I could hear the familiar sound of ‘go mummy, go mummy’ as I slowly ran out breath and stamina. Then the shout went up! It was Robert’s voice shouting over everything else ‘ Rhona...get your face in the water,....come on, get your face in the water! You can do it!’ So I took a breath and went under. One stroke, two strokes, breathe, one stroke, two strokes, breathe. A swimmer beside me stopped and I stopped to ask if she was ok, she said yes and I started swimming again. Then I spotted the safety boat heading in our direction and I turned to see she put her hand up and was asking to leave the race. Very selfishly, I thought ‘at least I won’t be last this time'.
Before I knew I was half way round the course, keeping my breathing under control and worrying more about my stroke and how quick a time I could finish in. Way too soon I had crossed the finish line and was having hugs with my family on the shore and loving every minute of it. I was so proud of myself and could not wipe the smile off of my face for the rest of the day.
Due to a hectic family life and work commitments I have only managed two other swim events this season, one of which was a 2k at Loch Ard, another Vigour Events race. This was to be the greatest distance I had challenged myself with but felt confident that I could do it. Having this time left the kids at home with Granma, Liam and I set out nice and early and arrived at a gloomy but calm Loch Ard. The 10k swimmers were already racing when we got there and I went to register and watch them from the shoreline for a while.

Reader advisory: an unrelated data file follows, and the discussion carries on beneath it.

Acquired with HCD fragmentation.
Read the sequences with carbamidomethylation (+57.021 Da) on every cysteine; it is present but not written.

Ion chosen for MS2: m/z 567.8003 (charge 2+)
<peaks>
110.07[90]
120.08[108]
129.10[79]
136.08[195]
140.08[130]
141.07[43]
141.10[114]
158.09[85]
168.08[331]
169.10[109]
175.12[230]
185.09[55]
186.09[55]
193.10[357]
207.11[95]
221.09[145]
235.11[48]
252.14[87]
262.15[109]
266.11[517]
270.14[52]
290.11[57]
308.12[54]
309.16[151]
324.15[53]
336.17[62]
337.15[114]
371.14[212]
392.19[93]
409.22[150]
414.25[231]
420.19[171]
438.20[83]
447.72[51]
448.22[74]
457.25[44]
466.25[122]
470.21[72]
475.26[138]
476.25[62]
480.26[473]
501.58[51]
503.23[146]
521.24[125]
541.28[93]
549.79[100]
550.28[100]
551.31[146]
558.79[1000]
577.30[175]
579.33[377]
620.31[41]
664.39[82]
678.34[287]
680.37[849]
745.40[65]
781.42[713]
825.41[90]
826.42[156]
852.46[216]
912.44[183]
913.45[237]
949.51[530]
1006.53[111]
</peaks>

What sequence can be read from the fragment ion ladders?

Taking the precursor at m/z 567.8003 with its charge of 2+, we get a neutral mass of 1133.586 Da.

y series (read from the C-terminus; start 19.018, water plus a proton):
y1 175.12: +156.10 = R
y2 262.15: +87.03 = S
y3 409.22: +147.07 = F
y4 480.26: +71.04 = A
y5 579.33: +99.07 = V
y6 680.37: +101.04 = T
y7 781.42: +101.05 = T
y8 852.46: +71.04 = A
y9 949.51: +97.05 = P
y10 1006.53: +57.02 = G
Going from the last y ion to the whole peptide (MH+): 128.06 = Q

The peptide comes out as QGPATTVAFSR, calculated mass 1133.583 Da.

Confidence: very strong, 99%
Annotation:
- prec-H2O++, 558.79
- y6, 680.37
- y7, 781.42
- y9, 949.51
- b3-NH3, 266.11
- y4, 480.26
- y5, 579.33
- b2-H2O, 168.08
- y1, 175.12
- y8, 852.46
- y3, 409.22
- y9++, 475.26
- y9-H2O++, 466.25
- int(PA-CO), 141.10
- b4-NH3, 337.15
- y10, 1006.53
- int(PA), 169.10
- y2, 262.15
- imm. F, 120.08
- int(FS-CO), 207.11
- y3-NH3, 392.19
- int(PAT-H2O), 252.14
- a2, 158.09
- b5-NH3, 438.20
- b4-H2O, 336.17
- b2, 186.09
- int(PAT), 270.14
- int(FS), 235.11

Just as the 5k, 2k and 1k swimmers were called for our safety briefing and for the course to be detailed to us, the rain started.....and then stopped and then started and stopped. Robert and the safety crew explained that they were keeping an eye on the weather and would advise us if they felt conditions had deteriorated too much to swim.
The 2k race started at 10:45 and I set out with the rest of the swimmers, with my face in the water, and feeling great. As usual, I felt like I was swimming backwards as everyone pulled away from me but this time I felt strong and in control and knew I just needed to keep to my pace in order to finish, even if that was in last place. The stretch to the first buoy was a long one and the swell was quite high but I was enjoying myself and could see the safety boats nearby. Once I turned at the first buoy the swell seemed much worse but I made it to the next buoy and turned to look for the next one. It wasn’t where I expected it to be and I felt a little disoriented. I headed for it anyway but as I drew closer to it and the safety boat nearby the water started to become really shallow. I then spotted one of the 10k swimmers standing up in the water and I thought ‘I know its shallow but that’s cheating'.
It was then that I heard someone shouting from the safety boat. I stopped and looked up and realised everyone was heading for shore. I asked the person in the boat what was happening and he said the weather had turned and it was too dangerous to continue. The buoy I had headed for had lost its mooring as the wind had changed direction and was coming straight down the Loch. It was all over and we needed to head for shore. It was so disappointing that it had to finish that way but as we all chatted and swapped stories about how far round we had gotten we all agreed that Robert and the event safety officers had all made a difficult, but correct, decision. We all lived to swim another day.
The very next day I took myself off to Bardowie Loch and swam 1.5k, in perfect weather. What a difference a day makes! It has been a few weeks since that last swim and I have yet to manage back to Bardowie and the season is almost over. Life and children keep getting in the way. Oh well I will just need to wait until next year....or maybe not! Winter swimming at Bardowie has been announced on the Vigour Events facebook page. Can I...should I...think I will!